Cox Announces Approval for Sale of Detroit Medical Center to Vanguard

Contact: John Sellek or Joy Yearout 517-373-8060

November 13,  2010

            LANSING -  Attorney General Mike Cox today announced his conditional approval of the proposed sale of eight hospitals owned and operated by the Detroit Medical Center, a Michigan nonprofit health-care system, to Vanguard Health Systems, Inc. The Attorney General's approval is a condition to the closing of the sale because Michigan law provides the Attorney General with broad authority to act on behalf of the People of Michigan to protect charitable assets.  

An eight-person team from within the Attorney General's office carefully and objectively examined the proposed transaction, and independent experts were retained to assist in the financial and operational analysis.  As a condition of his approval, the Attorney General requires DMC and Vanguard to agree to additional measures to protect the public interest.    

The proposed sale follows years of financial struggles for DMC.  While its financial situation has improved since a 2003 budget crisis, DMC continues to lack access to capital.  As a result, DMC cannot perform necessary renovations, improvements, and expansion of its aging structures and equipment while meeting debt and pension obligations.  In his review, the Attorney General found that DMC is not likely to remain viable as an independent system for many additional years without a major capital infusion to cover immediate cash requirements and to fund capital improvements.

"After a comprehensive review by my staff and independent experts, I am pleased to offer my approval for the proposed sale of the Detroit Medical Center to Vanguard Health Systems," said Cox.  "This deal offers hope that the Detroit area will continue to be served well by the Detroit Medical Center for a long time to come."

The Attorney General's review team directed the work of experts from AlixPartners LLP and Focus Management Group, who were engaged at no cost to taxpayers.    

The main goals of the Attorney General's review were:

·     To analyze the terms of the Purchase and Sale Agreement, including specifically Vanguard's commitments: to provide care to the indigent; to maintain essential hospital core services; keep hospitals open for at least 10 years; and to invest $850 million in special capital projects and routine improvements;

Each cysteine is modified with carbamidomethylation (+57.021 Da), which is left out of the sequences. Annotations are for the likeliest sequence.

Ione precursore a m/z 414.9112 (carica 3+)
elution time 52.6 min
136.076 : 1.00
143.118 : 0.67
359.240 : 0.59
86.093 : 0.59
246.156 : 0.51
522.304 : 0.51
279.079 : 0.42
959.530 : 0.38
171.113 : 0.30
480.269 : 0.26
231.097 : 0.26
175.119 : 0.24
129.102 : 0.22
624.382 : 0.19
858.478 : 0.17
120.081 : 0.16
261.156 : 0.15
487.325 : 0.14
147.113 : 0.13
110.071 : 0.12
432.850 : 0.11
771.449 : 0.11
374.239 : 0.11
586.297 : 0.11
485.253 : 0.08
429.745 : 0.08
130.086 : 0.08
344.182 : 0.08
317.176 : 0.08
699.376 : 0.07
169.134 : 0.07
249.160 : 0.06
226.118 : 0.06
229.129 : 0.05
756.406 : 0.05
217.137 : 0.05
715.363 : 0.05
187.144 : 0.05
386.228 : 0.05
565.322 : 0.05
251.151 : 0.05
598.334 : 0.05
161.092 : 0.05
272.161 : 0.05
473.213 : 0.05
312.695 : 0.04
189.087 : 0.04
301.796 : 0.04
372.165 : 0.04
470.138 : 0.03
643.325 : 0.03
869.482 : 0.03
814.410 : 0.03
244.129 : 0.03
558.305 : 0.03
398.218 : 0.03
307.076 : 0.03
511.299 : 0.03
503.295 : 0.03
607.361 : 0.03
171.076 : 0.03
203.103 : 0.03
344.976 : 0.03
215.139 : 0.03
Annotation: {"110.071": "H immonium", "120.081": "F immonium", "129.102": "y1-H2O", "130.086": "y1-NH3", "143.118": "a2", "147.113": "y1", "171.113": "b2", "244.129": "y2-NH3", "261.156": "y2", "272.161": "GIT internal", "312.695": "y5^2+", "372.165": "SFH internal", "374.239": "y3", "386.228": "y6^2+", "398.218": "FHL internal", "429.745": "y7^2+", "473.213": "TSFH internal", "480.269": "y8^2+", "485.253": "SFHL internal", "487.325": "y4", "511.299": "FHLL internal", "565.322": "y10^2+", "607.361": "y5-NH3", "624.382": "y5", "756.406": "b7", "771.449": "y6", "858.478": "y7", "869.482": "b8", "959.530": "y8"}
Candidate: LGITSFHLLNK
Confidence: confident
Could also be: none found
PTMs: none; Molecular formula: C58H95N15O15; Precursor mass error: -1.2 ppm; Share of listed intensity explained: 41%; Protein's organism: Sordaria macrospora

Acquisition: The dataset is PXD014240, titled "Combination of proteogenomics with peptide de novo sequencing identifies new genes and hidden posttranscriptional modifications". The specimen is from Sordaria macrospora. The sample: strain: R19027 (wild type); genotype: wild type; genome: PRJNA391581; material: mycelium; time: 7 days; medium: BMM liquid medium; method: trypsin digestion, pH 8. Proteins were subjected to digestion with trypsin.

·     To examine Vanguard's financial resources to determine whether it can carry out its long-term commitments;

·     To conduct an independent valuation of the DMC's assets to determine whether the transaction is for fair market value;

·     To examine the decision-making process of DMC's Board of Trustees and management team in order to determine whether DMC diligently and prudently considered all reasonable alternatives before deciding to sell to a for-profit company;

·     To ensure that restricted charitable funds will be protected for charitable purposes consistent with donors' intentions.

In the report, the Attorney General concludes that DMC and Vanguard have satisfied these concerns.  While there are no guarantees that the DMC hospitals will continue to operate indefinitely, the Attorney General finds that the DMC Board of Trustees and management team "pursued a deliberate thoughtful process to solve DMC's long-term operational and capital needs" and that, "[a]bsent this or a similar transaction, DMC would be forced to divest major assets, close facilities, and/or discontinue significant services." (p.46)

 "DMC exercised due diligence and sound judgment each step in the decision-making process, mindful of protecting DMC's historic mission to provide quality health care to all regardless of ability to pay," said Cox.

However, the Attorney General also found that certain additional safeguards are necessary to protect the public interest going forward:

·    "Legacy" DMC will remain active as a Michigan nonprofit to monitor Vanguard's performance of its commitments.  The DMC Board will be restructured in order to best serve Legacy DMC's obligation to monitor and enforce Vanguard's commitments;

·     Vanguard must adhere to the more generous of DMC's and Vanguard's own charity care policies at DMC for the next 10 years;

·     Legacy DMC's 20-member Board will include members of the DMC Board, new Trustees, and appointees by the Mayor of Detroit, the Wayne County Executive, and the Attorney General;

·    Vanguard must provide Legacy DMC with detailed periodic reports and other requested information regarding its hospital operations for no less than 10 years;

·     Legacy DMC must actively monitor Vanguard's actions;

·     The Attorney General may enforce Vanguard's commitments to provide charity care, continue essential core services, and make specified capital investments, if Legacy DMC fails to do so;

·     Legacy DMC must properly and prudently administer all charitable funds under its control and remain subject to and in compliance with all charity laws administered by the Attorney General.

    Copies of the report can be obtained at